Bloom of the Week: Star-of-Bethlehem

Bloom of the Week: Star-of-Bethlehem

Star-of-Bethlehem is the common name for the genus of plants Ornithogalum. The name is based on the flower’s star shape and is named after the Star of Bethlehem that appeared in the biblical account of the birth of Jesus. The Star of Bethlehem is a winter flower that blooms in late spring or early summer. They are available in white, yellow, purple, orange, and pink colors.


These blooms are native to the Meditarrenean region and grow wild across the countryside. Although they are not native to the United States, they have become naturalized in many areas, especially throughout Missouri.

Each flower head is thumb-sized with six petals each. The genus name Ornithogalum originated from the Greek language. 'Ornithos' means bird and 'gala' means milk. 'Bird milk' was used to describe these plants because they were deemed so incredible. The star-of-Bethlehem is the symbol of purity, atonement, and reconciliation.


These flowering plants typically bloom in late April or early May. They shoot up a foot-long spike with multiple flowers each, anywhere from 12 to 30 star-shaped blooms each. The flowers open with the sun each morning and close up at night.

Because of this biblical association, the star-of-Bethlehem embraces a meaning of purity, hope and happiness. This meaning makes it a common flower used in weddings and also as a romantic gesture.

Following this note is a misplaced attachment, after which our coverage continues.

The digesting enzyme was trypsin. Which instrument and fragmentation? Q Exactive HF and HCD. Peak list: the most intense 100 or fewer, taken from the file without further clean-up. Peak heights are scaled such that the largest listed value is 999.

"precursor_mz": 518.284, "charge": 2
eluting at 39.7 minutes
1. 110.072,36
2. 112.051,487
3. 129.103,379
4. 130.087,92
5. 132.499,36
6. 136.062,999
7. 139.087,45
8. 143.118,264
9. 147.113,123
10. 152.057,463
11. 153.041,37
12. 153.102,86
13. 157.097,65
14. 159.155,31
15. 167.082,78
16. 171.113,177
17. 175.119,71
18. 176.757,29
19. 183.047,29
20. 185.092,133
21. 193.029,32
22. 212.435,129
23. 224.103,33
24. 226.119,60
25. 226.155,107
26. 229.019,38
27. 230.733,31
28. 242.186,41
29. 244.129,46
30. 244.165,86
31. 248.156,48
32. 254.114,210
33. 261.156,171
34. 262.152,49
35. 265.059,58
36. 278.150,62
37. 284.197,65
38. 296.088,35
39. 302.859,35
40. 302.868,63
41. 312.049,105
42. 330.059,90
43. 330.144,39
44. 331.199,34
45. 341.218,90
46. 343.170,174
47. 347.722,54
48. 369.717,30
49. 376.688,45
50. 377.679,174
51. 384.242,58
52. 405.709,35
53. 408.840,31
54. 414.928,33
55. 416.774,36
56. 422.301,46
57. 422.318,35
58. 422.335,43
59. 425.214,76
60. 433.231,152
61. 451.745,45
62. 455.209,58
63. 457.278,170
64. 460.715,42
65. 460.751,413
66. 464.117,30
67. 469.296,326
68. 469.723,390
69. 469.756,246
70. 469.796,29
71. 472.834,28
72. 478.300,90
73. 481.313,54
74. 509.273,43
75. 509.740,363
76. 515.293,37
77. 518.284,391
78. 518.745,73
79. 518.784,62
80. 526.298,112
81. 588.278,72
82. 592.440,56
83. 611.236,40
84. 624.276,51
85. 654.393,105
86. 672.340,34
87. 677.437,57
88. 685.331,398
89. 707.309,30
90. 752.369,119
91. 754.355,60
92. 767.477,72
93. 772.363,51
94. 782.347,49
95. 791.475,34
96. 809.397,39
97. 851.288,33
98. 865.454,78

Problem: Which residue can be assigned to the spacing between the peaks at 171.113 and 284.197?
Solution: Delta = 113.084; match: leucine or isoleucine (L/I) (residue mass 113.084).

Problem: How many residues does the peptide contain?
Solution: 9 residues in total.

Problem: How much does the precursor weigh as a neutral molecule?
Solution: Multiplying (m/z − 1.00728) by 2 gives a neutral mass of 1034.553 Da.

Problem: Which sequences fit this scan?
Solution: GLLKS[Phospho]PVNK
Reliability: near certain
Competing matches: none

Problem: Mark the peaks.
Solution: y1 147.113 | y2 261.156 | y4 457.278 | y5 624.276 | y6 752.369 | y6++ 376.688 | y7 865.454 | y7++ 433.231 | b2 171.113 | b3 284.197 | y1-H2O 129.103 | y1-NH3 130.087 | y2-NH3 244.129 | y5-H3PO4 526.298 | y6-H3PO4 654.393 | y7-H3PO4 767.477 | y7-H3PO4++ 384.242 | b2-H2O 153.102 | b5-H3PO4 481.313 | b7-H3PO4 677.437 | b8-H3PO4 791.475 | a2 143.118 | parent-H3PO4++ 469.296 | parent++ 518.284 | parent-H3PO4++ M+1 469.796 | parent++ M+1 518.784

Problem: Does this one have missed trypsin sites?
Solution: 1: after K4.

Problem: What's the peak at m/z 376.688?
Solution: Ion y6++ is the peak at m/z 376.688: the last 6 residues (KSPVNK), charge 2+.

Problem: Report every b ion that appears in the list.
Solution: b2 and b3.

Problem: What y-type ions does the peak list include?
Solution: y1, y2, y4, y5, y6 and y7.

Star-of-Bethlahem can be grown in flower beds but growers must be careful because the invasive plants can easily take over. They have a tendency to take over a lawn or garden and are very hard to get rid of. If the plants begin to overtake a lawn, the best way to stop it is to simply remove the flowers bulbs from the ground. Trying to cut back the plant will not stop it from overtaking and it is normally resistant to herbicides, so full removal is the easiest route to take. 

Growing in containers helps keep these beautiful white blooms under control.

The flowers like full sun or partial shade and fertile soil that is moist but not saturated and muddy. If you grow the plant in an area that is too shady, the plant will produce fewer flowers and grow at a slower pace. The bulbs are fairly large and can produce many offsets. Due to this, they should be planted six inches apart to allow them room to grow. The plants visually resemble garlic plants but can be easily differentiated because they produce no odor when crushed. 

These plants should not be grown around livestock and other animals because the bulbs and foliage contain toxic alkaloids. They should be grown in areas not accessible to dogs, cats, and other pets.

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